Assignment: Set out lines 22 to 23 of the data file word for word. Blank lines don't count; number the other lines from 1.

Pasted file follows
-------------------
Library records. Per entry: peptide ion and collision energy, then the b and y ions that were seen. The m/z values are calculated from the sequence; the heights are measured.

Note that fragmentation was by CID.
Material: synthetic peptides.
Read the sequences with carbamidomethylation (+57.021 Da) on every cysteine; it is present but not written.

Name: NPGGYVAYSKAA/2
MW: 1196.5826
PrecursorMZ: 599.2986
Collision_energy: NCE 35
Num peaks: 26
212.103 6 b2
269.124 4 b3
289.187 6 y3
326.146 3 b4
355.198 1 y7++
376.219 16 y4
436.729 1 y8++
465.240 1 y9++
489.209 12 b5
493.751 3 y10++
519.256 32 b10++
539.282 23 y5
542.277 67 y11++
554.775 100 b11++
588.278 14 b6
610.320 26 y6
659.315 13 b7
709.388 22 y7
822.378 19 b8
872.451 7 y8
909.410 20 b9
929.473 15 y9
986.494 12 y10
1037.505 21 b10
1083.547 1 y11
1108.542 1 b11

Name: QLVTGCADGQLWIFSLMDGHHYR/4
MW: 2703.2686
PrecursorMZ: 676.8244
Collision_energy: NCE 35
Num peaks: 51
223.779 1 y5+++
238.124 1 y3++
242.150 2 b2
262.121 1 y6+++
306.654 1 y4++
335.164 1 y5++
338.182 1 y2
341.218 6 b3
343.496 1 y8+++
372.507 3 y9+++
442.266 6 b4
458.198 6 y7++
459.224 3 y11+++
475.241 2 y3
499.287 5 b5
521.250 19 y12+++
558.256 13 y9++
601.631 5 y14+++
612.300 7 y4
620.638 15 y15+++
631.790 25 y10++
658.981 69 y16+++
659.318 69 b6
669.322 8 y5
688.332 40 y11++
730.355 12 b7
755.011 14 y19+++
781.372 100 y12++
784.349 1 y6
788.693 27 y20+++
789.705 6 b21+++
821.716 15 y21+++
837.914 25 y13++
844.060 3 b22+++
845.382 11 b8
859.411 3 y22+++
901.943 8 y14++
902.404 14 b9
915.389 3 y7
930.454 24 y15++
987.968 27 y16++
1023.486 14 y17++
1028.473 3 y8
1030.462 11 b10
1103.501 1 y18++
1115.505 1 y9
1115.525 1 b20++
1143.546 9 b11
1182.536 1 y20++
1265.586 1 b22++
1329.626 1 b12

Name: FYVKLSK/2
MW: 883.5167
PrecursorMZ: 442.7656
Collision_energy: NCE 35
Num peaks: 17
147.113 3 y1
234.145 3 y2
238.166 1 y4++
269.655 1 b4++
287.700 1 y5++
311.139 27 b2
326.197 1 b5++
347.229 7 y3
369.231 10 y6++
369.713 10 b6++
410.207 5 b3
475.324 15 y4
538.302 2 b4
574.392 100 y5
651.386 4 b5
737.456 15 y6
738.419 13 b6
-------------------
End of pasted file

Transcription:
542.277 67 y11++
554.775 100 b11++